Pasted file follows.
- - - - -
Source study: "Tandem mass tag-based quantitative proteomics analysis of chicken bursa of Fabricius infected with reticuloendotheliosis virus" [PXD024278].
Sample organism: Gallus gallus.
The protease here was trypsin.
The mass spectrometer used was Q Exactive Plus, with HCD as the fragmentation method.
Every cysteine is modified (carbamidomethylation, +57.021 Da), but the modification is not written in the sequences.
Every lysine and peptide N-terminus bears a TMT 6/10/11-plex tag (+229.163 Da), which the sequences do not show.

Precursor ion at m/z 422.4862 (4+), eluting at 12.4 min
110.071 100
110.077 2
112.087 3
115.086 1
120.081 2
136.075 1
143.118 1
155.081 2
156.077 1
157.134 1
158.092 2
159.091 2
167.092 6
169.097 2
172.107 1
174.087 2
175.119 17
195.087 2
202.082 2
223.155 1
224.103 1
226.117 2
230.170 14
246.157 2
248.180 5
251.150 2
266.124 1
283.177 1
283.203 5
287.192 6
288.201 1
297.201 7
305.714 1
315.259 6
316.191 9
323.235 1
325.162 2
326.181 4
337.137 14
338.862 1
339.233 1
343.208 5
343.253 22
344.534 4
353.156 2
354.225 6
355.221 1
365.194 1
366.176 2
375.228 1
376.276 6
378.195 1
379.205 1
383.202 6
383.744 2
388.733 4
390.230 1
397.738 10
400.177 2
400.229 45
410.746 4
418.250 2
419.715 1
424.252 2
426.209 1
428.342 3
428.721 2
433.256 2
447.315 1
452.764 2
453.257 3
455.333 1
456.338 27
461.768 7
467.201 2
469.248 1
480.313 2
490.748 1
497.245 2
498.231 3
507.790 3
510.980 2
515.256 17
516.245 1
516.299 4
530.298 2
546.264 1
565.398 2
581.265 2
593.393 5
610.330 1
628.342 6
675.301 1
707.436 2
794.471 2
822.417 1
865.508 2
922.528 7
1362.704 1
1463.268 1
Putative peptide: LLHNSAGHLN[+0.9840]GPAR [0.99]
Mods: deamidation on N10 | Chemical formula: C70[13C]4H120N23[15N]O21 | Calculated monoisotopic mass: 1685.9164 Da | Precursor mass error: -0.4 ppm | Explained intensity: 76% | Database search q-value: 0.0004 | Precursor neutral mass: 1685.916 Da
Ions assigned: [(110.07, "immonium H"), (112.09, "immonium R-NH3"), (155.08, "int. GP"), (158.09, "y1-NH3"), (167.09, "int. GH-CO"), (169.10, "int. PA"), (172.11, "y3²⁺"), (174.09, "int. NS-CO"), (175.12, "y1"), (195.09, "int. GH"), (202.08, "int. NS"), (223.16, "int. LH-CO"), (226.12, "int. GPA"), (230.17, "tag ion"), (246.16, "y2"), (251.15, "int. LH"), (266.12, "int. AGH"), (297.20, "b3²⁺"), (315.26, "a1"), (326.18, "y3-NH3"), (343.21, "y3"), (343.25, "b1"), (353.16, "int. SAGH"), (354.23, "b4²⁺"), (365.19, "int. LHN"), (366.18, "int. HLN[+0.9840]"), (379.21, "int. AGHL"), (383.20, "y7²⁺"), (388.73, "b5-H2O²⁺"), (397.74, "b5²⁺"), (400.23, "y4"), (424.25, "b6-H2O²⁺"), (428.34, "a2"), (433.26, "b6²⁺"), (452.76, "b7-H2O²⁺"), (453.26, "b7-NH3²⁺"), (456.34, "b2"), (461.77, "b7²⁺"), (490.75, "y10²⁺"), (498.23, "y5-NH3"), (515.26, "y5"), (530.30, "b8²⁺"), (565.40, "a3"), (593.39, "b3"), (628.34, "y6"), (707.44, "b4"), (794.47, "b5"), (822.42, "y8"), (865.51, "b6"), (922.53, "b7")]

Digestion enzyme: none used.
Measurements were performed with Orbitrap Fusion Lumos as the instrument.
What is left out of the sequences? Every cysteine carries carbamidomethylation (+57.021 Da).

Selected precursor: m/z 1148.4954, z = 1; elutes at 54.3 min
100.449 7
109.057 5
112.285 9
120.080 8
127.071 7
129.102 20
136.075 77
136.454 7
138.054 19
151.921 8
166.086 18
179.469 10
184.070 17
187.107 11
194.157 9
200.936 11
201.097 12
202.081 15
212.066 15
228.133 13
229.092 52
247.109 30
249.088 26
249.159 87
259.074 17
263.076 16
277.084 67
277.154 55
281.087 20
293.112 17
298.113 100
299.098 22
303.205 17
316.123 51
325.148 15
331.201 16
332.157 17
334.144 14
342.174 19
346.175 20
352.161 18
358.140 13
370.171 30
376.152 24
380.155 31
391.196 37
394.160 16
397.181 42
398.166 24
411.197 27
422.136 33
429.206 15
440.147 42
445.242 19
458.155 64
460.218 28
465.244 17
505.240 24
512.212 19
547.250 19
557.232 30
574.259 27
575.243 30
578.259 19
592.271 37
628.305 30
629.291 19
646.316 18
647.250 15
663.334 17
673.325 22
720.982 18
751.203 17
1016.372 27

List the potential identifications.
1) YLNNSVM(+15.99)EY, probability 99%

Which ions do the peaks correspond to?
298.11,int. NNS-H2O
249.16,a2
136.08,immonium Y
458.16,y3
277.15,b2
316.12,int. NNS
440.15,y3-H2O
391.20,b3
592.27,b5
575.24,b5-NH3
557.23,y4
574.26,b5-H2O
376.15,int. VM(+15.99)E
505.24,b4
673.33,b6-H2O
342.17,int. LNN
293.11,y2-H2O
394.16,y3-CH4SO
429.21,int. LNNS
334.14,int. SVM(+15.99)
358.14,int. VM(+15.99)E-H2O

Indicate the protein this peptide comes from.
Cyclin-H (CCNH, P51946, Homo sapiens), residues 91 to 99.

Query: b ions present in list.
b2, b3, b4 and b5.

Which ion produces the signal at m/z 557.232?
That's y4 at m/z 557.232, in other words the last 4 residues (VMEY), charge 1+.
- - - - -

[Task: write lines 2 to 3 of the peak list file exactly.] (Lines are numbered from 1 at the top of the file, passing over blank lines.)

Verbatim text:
Sample organism: Gallus gallus.
The protease here was trypsin.